While not wanting to make light the impact of this glitch on candidates, their families and their work colleagues, I cannot help but think about others who are in a much more serious position than these candidates. My measure of tragedy, disaster and indeed distress is whether or not anyone died.
Yes, there is a rate of suicide amongst candidates as there is for school students, medical students and indeed students more generally who are juggling jobs (usually not in their field of expertise) with study and university attendance.
Transplants and refugees
I started to think about people, for example, awaiting a transplant. I can speak from experience of my three years on a waiting list. It was really distressing at the end of each week not to have received a call: my son was young, I was getting sicker, and it was highly stressful. There were no support services in place for my family or for me: I was a patient from regional Australia and just got on with life as best I could.
I read this week about people who had been on a neurosurgical waiting list for around three years who were told recently that they were just too ill to receive the surgery and will inevitably die. That is tragic and distressing.
I continue to read about Australia’s treatment of refugees offshore. This is a monumental tragedy that is distressing for all; except, apparently, for the relevant minister.
And the robodebts being generated by the Department of Human Services/Centrelink continue to cause enormous distress to Australians with no end in sight. There are no support services, or even enough people answering the phone, to help these people.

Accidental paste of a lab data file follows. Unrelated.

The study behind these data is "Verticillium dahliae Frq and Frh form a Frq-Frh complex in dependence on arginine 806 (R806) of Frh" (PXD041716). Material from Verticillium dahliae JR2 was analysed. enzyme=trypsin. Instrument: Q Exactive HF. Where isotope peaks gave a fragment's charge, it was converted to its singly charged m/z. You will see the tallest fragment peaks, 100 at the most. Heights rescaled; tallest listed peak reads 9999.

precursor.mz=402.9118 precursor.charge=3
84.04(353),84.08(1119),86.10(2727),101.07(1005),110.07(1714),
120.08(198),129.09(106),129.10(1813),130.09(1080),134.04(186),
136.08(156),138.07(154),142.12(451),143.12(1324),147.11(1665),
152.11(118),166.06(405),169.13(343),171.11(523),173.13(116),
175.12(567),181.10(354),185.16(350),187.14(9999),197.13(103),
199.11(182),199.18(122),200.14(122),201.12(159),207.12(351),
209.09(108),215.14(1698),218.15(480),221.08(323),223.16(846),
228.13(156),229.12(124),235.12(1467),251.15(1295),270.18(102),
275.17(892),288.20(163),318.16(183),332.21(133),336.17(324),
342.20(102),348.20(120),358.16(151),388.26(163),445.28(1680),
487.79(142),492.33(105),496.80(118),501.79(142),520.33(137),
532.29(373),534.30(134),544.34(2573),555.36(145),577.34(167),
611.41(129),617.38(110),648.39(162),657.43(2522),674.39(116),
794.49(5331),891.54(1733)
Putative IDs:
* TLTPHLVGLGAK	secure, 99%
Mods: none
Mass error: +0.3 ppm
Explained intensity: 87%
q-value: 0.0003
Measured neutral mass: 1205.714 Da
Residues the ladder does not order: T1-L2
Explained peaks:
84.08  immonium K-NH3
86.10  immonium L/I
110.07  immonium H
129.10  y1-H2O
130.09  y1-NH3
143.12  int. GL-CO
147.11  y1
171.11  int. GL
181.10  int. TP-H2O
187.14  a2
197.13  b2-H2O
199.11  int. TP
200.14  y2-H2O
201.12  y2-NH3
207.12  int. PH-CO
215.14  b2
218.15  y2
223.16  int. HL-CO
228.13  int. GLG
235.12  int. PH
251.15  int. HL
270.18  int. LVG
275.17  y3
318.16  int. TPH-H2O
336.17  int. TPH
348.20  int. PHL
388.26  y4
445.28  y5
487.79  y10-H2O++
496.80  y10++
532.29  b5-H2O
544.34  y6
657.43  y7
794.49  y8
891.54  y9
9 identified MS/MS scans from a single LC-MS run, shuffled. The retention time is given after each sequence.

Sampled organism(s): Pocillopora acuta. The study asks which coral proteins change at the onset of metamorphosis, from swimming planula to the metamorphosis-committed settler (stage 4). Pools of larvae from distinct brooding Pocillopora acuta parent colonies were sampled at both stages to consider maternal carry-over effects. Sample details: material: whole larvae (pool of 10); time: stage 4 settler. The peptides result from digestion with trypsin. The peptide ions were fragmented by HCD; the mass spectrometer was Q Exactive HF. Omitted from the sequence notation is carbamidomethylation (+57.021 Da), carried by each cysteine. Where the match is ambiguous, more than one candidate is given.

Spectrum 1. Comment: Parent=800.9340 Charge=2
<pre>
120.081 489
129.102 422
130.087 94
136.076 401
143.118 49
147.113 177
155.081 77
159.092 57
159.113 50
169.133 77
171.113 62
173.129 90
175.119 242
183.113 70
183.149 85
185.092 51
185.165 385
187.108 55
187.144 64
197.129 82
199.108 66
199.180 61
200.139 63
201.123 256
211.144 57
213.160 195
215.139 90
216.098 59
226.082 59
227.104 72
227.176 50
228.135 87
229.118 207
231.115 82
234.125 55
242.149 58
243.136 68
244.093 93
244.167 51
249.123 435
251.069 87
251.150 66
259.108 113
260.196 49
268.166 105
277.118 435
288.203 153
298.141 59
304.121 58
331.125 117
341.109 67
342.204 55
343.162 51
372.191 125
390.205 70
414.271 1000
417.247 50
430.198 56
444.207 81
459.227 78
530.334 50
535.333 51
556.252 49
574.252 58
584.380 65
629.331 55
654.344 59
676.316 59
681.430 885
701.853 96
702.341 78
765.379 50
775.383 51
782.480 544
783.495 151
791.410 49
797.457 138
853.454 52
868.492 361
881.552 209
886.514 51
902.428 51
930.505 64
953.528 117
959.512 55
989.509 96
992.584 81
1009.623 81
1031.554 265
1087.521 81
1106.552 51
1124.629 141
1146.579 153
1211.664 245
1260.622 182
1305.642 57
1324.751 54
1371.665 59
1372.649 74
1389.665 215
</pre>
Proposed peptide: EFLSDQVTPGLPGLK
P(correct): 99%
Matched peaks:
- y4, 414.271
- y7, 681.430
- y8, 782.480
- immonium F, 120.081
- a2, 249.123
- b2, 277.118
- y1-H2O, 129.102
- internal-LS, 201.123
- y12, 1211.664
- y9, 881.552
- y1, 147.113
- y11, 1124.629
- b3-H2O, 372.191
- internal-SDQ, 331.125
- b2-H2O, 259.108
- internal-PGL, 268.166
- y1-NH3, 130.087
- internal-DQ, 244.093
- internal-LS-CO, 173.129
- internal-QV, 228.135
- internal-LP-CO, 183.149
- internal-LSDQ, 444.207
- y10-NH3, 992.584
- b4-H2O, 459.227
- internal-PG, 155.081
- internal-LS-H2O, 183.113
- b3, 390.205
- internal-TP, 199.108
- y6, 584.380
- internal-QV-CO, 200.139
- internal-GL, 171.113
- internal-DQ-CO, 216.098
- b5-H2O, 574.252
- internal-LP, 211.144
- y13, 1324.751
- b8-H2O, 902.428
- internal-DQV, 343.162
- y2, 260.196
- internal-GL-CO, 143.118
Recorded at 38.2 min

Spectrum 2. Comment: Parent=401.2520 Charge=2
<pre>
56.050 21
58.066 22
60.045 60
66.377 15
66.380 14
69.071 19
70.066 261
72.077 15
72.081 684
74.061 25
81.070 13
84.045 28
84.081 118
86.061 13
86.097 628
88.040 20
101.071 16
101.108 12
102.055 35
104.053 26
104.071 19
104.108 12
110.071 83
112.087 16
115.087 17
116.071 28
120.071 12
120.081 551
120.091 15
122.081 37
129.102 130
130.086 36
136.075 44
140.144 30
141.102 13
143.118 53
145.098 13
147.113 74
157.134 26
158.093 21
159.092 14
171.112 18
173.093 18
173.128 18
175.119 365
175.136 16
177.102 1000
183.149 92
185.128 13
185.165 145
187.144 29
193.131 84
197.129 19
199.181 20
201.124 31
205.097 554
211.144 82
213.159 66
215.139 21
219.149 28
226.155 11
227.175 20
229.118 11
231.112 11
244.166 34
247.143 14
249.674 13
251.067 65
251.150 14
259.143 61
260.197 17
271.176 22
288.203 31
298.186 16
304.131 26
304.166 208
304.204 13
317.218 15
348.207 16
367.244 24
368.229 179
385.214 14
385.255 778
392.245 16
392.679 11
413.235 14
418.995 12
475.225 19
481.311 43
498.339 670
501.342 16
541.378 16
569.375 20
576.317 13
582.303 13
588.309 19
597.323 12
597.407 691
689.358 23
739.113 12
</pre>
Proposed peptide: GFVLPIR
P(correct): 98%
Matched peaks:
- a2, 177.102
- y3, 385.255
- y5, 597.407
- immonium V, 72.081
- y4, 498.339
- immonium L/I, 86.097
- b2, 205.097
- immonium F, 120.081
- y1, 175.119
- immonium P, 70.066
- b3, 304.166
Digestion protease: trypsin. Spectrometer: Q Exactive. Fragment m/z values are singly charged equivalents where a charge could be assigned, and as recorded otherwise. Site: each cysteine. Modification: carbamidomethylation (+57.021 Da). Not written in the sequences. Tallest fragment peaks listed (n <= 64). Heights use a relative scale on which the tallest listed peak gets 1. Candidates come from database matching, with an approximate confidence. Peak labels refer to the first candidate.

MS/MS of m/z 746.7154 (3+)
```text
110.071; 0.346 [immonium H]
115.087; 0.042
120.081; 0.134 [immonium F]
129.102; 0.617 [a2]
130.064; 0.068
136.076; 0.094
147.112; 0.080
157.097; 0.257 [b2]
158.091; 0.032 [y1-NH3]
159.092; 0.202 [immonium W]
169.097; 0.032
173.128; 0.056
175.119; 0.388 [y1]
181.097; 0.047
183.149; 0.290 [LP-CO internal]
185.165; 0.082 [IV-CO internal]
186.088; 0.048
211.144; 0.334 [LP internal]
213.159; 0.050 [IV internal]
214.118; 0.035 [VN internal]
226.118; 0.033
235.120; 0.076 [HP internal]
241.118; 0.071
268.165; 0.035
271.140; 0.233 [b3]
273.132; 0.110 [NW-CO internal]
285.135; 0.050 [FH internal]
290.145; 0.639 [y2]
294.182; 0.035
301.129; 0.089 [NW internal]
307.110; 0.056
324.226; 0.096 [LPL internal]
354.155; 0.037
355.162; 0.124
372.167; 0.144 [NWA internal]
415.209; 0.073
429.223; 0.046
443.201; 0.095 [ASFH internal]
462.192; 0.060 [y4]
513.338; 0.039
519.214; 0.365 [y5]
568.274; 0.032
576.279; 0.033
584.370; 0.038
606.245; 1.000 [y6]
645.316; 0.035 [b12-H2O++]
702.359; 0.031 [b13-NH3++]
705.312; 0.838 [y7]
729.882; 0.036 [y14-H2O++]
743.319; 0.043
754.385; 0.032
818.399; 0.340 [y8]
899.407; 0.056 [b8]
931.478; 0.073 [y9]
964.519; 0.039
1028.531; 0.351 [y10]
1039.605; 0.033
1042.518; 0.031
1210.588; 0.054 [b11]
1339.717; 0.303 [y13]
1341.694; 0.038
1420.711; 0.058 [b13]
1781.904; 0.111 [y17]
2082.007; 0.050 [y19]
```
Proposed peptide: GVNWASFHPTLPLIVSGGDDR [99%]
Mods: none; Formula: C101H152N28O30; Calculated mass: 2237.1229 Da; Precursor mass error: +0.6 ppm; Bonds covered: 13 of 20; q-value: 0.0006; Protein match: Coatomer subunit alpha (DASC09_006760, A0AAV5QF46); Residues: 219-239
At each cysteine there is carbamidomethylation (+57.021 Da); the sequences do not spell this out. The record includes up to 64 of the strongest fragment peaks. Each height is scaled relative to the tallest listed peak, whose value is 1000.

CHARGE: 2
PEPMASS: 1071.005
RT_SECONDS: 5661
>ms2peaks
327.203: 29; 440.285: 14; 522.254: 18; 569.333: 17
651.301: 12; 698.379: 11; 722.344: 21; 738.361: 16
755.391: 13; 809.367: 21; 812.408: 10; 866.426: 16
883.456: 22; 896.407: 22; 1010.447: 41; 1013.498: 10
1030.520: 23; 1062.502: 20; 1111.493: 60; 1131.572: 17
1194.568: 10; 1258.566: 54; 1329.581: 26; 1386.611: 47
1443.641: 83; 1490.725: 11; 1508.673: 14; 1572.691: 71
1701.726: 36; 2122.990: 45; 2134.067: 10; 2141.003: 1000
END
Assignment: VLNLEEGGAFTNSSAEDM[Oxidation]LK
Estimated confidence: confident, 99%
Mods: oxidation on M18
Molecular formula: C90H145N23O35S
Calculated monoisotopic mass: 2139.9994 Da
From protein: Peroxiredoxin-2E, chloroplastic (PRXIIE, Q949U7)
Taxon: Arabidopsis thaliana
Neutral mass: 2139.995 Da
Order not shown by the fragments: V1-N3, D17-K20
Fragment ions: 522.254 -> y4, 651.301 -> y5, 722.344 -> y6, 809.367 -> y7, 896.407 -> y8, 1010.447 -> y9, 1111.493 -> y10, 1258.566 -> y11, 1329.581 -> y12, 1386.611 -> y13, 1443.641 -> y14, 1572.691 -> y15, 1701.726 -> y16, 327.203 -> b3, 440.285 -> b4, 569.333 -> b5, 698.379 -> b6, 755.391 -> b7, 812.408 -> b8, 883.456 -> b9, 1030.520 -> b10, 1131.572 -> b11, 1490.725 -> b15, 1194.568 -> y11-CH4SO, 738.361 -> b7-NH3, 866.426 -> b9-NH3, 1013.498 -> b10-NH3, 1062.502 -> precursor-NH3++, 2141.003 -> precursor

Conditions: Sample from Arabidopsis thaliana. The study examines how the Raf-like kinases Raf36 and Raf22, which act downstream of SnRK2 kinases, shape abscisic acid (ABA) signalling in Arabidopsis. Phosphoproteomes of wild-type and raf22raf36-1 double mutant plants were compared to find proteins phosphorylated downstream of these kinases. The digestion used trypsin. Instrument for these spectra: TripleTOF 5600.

I don’t want to be unfair to the candidates; but if they decide never to do the exam again because it is so stressful, they have plenty of options. They are already doctors. They have generally worked for at least three years in the hospital setting and earned an average of over $100,000.
I’m not saying that these very worthy people should just “man up”. I’m saying that the response ought to be comparable to the issue. These are bright people who should be able to persuade the RACP of the error of their ways.
What I am also saying is that there are many, many people – including in the health system – who are in a considerably worse position than these candidates can imagine. We need these candidates, who are doctors, to contribute meaningfully to our health system. They need to build resilience in their armour if they are to help improve or save lives.
This episode is really a test for would be physicians as to how they handle stress, which they will face in almost every shift they work.
Fingers crossed that every single candidate passes when the exam is retaken in early March and that they are able to contribute to a safe and high quality health system.
And finally, the RACP’s risk assessment has failed abysmally insofar as they didn’t have Plan B ready to roll. From the bleachers, Plan B seemed quite simple to me: revert to a written exam.
Anne Cahill Lambert, AM, has worked and volunteered in the health system for nearly forty years. She has a particular focus on ensuring that the voice of consumers is heard. She’s on twitter @ACLambert